Earl McCabe

Madison: Occupation and the Appearance of “the People”


ISSUE 2 | BREAKING THE LAW | MAR 2011

“This is what democracy looks like.”
  —Protester in Madison

I marched, singing, through a line of cameras and excited supporters out of the Wisconsin state capitol building on Thursday, March 3rd, 2011. The two-and-a-half-week-long occupation had ended. It had served its purpose; it was an annunciation of a new movement and a new politics.

For a young leftist like myself it’s been an exciting month, with popular revolutions throughout the Middle East and an awakening of working-class activism in the American Midwest. The tactic of occupation became central to the struggles in both Egypt and Wisconsin: Tahrir Square in Cairo and the State Capitol building in Madison. People who have never considered themselves “political” were all of a sudden ready to stand up to the law and even break it in order to assert their right, as “the people,” to speak and be heard. These occupations are now over, though there is still work to be done for these movements to achieve their aims. This essay is a first attempt at unraveling the significance of the sudden aptness of occupation in Wisconsin, and at conceptualizing the transition beyond it.

Why Occupation?


Occupation, of the kind undertaken in Madison, is largely symbolic. It does not prevent legislators from voting, and it does not directly initiate much other organizing. What it does do is make the presence of the protestors known much better than a traditional rally does. This presence is continuous. Occupation presents a social subject who can sustain such an action and will not go away if ignored. My chief concern here is why occupation felt so natural at this moment. To answer this I’d like to present two basic facts: who the subject of the occupation was; and why, considering the historical currents this event interrupts, the form of symbolic presence offered by an occupation was appropriate.

The wrong being done by Wisconsin governor Scott Walker seems directed at a rather particular group. The cuts he’s pushed target state-funded services and the restrictions of bargaining rights apply only to public sector unions. However, the groups Governor Walker claims he is affecting are not the same as the new subject that, through the occupation, made itself known.

Walker and rightist pundits tried constantly to divide the protestors into the legitimate and the illegitimate, and label even the legitimate as a particular segment of society. This was their general tactic: just as they claimed that only Wisconsin citizens have a right to be heard (not out-of-state protestors), they attempted to present the public sector workers, in contrast to private sector workers, as greedy and ‘unfairly’ privileged.

The movement has consistently ignored these efforts. One poster in the capitol stated "outside agitators welcome" and as an outsider myself I never encountered hostility from protesters. As for the division between public and private sector workers, protest organizers insistently reframed the governor’s actions as a broader assault. The local AFL-CIO labor council states clearly on its website, “Make no mistake, this is only the first volley. He intends to come after private sector unions next.” At every stage where the movement in Wisconsin could have particularized its struggle it did the opposite.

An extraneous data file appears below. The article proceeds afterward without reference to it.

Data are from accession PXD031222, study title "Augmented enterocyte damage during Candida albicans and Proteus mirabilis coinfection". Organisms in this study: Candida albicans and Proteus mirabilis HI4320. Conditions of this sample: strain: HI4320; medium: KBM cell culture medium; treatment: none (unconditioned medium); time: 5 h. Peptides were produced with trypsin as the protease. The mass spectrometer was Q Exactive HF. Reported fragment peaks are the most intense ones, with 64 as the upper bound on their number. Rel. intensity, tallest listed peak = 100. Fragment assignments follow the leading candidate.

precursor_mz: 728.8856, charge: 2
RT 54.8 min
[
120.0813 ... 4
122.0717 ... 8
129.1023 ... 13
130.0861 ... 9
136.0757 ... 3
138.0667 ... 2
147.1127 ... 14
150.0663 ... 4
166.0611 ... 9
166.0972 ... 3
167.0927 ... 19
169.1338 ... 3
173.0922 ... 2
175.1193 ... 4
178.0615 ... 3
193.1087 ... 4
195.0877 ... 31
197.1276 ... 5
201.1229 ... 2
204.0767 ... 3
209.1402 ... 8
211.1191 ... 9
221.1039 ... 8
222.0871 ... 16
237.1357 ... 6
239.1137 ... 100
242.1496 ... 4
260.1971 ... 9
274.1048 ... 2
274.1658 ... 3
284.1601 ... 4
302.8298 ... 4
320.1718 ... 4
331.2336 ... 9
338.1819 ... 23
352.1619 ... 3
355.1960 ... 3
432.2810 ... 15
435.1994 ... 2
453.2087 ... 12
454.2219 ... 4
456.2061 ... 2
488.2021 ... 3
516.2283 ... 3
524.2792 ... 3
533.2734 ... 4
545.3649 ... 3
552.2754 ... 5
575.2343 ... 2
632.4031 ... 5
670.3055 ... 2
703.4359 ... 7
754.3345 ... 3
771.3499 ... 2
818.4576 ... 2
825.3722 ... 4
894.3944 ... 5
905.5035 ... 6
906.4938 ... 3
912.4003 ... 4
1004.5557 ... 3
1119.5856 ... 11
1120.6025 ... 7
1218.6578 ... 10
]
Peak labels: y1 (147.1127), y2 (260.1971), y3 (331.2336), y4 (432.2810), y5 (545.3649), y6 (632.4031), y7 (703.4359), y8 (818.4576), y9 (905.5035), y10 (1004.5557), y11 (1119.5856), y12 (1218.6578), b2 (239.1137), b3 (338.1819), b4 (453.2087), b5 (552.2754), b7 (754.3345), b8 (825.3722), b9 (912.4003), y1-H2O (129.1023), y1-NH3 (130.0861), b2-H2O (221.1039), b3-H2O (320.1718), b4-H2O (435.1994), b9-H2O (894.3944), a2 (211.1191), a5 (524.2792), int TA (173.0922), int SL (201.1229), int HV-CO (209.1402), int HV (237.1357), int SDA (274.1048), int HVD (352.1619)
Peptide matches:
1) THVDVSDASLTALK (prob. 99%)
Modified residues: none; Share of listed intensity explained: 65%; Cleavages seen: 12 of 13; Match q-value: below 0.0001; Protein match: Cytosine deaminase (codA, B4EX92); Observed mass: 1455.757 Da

The names of two major coalitions are exemplary: “One Wisconsin Now” and “We Are Wisconsin.” Both imagine a united statewide body beyond workplace divisions or social strata. “We Are Wisconsin” takes this logic of unification to a forceful, sensational conclusion. This name puts forward a symbolic claim, which is not that the movement’s opinions are what’s best for the entire state, or that their members are from all segments of Wisconsin society. Rather, this name asserts that the movement is the state of Wisconsin, and when its members are present, the state of Wisconsin is as well. Beyond these large and well-funded organizations, the occupation in Madison also allows us to examine the sentiments of individuals in the movement through the archive of hand-made protest signs. A sign hanging from a balcony in the capitol reads: “We Are WI >>,” a reference to the state motto “Wisconsin Forward.” This re-appropriation is not simply an affirmation of pride, but a polemical announcement of being present. It is a jubilant claim of birth and fulfillment—the people of Wisconsin are finally speaking up and making real a motto that was before a mere gimmick. It is also the battle cry of the people against their victimization. The wrong being done by Walker, the protesters insist, is done not merely to one part of society, but to Wisconsin as a whole.